A mostly underwater mountain range in the Pacific Ocean devastated by overfishing and trawling is now making a comeback thanks to some strident federal protection.
Throughout the decades of the ‘60s, ‘70s and ‘80s the Hawaiian-Emperor Seamount Chain was a popular location for commercial fishing. A particularly popular practice at the time was trawling, where heavy nets are dragged along the seafloor to capture fish or prawns. In the process they also drag up other marine life and destroy corals on the seafloor.
In the years since, the ecological impacts of trawling have become clear as researchers have documented the devastation wreaked by the practice around the world. The impacts are so pronounced that scientists collectively came to the conclusion that ecological recovery in areas affected by trawling was unlikely.
Fortunately, the case of the Hawaiian-Emperor Seamount may be proving otherwise. A group of researchers from Florida State University collected and analysed around 536,000 images of the area’s seabed, finding not only the visible impact of trawling but also regrowing coral and increasing populations of fauna.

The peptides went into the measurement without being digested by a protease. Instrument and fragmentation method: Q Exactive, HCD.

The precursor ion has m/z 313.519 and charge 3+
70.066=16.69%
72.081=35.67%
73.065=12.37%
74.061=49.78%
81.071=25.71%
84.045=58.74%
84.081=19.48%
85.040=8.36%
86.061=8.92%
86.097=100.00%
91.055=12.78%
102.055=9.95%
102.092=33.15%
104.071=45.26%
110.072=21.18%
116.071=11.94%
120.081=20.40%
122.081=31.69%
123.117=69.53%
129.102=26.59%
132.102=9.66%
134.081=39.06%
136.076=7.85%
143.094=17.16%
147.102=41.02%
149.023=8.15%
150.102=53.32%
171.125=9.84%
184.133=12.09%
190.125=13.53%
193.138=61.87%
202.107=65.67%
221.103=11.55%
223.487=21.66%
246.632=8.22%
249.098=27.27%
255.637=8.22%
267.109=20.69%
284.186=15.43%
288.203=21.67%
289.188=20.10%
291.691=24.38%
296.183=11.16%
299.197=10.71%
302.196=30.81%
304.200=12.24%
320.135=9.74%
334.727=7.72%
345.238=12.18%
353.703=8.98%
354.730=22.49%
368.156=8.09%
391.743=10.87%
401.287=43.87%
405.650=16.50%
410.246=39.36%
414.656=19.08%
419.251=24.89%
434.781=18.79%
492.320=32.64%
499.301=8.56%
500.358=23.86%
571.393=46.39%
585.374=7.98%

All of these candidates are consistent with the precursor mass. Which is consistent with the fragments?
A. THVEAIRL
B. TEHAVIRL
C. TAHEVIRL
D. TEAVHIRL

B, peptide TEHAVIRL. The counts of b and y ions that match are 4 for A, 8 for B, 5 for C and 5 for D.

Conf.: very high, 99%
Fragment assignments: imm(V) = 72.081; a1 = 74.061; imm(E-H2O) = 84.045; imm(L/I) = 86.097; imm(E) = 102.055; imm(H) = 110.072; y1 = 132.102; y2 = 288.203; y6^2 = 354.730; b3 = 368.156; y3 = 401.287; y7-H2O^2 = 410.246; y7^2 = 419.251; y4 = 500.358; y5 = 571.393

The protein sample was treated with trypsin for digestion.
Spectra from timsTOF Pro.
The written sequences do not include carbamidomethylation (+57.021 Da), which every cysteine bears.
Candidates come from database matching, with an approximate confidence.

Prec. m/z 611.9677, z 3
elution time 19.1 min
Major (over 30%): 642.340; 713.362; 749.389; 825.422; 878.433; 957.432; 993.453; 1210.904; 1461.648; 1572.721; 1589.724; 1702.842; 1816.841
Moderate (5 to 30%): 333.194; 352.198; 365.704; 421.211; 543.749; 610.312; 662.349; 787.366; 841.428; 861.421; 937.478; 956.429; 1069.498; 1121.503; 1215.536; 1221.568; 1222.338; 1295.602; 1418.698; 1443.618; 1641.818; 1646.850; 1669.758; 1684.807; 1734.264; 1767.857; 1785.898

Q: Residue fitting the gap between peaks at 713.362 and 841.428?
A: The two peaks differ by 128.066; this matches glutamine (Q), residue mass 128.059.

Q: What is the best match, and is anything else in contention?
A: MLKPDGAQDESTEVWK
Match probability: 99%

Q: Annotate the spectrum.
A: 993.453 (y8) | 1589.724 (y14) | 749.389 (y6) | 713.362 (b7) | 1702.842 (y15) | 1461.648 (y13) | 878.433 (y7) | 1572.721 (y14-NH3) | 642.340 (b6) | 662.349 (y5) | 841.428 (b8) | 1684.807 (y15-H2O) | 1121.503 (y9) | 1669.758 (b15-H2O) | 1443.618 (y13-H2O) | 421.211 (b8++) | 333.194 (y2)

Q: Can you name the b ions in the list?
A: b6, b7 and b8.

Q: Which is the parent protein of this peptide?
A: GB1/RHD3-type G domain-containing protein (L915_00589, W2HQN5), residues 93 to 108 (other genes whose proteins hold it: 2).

These positive results are incredibly promising for other seamounts around the world affected by trawling as they show the rehabilitative effect of long-term government protection. The United States claimed the Hawaiian seamount as part of its U.S. Exclusive Economic Zone in 1977, preventing foreign fleets from trawling the area and protecting it from human disturbance. The positive results after forty years of security afforded to the area show long-term government protection is something that could be implemented in other seamounts with similar results.
- Do your bit to protect Australia’s amazing marine environment by ensuring your waste is disposed of responsibly. Visit RecyclingNearYou to find out if particular items can be recycled in your local area.
- Coral reefs are a critical part of overall ocean health, occupying just 0.1% of the world’s oceans but supporting 25% of its marine species. If you are worried about the health of Australian reefs, contact your local member of parliament and let them know you would like to see it protected.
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Positive Environment News has been compiled using publicly available information. Planet Ark does not take responsibility for the accuracy of the original information and encourages readers to check the references before using this information for their own purposes.